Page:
Whitehorse-based, Swedish-Canadian songwriter Sarah MacDougall has a new album, Grand Canyon, with some dark, intense lyrics, mixed against pop-inspired folk music. It’s not a departure from her previous music, so much as a progression.

MacDougall says, “I think the last album [the West Coast Music Award-winning The Greatest Ones Alive] was on its way to that. I used strings, and there were songs that had more of a pop arrangement, although five of the songs didn’t have drums. On this album, every song has drums.”

The arrangements may be pop, but the songs are still very personal. Two of the songs were inspired by Malmö, Sweden, where MacDougall was born and lived in until she was 19. ”I Want to See the Lights (Lost From Your Eyes)” was partially inspired by a series of anti-immigrant shootings that occurred in Malmö between 2009 and 2010. “It’s kind of what sparked the song,” MacDougall says. “I think what made me write it was that there is a real extreme right-wing movement growing in mainstream Swedish Parliament right now, and in Europe in general. It’s kind of a scary time right now.”

In the song, she sings, “I take the long way home like I used to do before we started being scared… I pull my hoodie up over my hair and stay away from the streetlights.”

Her feelings towards her hometown are refined in “Malmö i mitt hjärta”, (Malmö in my heart). “It’s kind of about coming to peace about where I come from,” she explains. “I kind of have a love-hate relationship with my home town. It’s not really hate, hate is a strong word, but I have always mixed feelings about it. The city has a lot of amazing things about it and a lot of darkness. A lot of resistance to art, to speaking up, all that kind of stuff.”

Accompanied by Jesse Zubat’s string arrangements, the song is haunting, but rises to a triumphant conclusion. The video, available on her website, focuses on the singer’s face and is both intense and cathartic.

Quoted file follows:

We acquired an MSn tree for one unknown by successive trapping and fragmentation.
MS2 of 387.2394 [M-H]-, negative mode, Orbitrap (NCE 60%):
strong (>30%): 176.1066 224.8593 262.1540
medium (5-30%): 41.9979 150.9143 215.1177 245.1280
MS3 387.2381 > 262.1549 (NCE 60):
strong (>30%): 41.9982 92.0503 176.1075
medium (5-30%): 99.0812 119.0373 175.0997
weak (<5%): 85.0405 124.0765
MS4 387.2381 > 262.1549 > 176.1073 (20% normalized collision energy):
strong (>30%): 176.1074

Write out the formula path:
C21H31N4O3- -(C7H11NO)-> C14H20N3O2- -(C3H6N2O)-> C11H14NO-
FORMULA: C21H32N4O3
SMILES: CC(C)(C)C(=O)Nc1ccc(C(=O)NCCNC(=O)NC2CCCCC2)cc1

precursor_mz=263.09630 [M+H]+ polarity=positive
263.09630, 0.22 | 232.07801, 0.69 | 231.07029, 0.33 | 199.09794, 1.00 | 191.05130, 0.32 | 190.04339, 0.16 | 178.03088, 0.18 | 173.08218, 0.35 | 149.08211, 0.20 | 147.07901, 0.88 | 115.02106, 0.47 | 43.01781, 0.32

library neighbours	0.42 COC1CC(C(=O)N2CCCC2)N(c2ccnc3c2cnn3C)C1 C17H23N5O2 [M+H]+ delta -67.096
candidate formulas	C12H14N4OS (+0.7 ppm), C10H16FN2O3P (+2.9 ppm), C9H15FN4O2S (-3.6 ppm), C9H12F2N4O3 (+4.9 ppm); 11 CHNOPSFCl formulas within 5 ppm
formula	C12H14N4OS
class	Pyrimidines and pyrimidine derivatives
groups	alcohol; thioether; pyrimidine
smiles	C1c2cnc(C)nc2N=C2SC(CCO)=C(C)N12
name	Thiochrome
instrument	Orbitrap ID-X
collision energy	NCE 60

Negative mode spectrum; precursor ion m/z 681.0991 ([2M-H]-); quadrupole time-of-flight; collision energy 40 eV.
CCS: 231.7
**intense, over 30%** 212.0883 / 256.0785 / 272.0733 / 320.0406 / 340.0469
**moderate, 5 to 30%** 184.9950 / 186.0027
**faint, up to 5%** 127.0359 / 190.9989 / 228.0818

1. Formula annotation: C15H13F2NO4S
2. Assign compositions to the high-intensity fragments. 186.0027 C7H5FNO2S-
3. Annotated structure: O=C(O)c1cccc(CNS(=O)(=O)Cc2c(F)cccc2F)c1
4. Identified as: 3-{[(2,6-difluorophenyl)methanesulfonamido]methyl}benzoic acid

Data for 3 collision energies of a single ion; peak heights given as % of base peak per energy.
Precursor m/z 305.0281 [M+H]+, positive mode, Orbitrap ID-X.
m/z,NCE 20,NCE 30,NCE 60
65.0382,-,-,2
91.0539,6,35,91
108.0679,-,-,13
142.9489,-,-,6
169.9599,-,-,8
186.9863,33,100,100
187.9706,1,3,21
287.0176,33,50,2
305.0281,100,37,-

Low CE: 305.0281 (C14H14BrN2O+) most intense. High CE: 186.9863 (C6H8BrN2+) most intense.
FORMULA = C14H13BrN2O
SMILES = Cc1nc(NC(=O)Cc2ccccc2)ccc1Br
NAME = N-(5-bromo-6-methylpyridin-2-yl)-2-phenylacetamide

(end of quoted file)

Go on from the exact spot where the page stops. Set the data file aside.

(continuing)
Balancing out this darkness is “The Story of Pippi and Lionheart”, a lighter, fun song, inspired by the works of Swedish author Astrid Lindgren, which MacDougall grew up on. “It’s really a song about wanting to be a superhero.”

The song makes reference to RoboCop and Avatar. ”Baby, It’s Only Rock n’ Roll”, ironically, is one of the least rock n’ roll songs on the album. The song features a string quartet, arranged by Matt Rogers, which beautifully takes over for a full minute after the other instruments fade out.

The title track, “Grand Canyon”, was a late addition, recorded in Whitehorse with Jordy Walker. “I wasn’t sure I was going to include it, but it totally fit. Sometimes it happens that way.”

To support the album, MacDougall has played throughout Canada with the East Coast Music Award-winning Newfoundland folk trio, The Once, and she’s currently on tour through Europe. For some of those shows she’s accompanied by a band recruited from the Netherlands, which she hasn’t heard yet. “I have good references for them and they’ve been cool,” she says. “They’re basically learning the parts from the albums. But I won’t know until the actual show.”

Grand Canyon is available on iTunes, through her website, SarahMacDougall.com, and locally at Triple J’s Music.

Outstanding tracks: “Grand Canyon” and “Malmö i mitt hjärta”.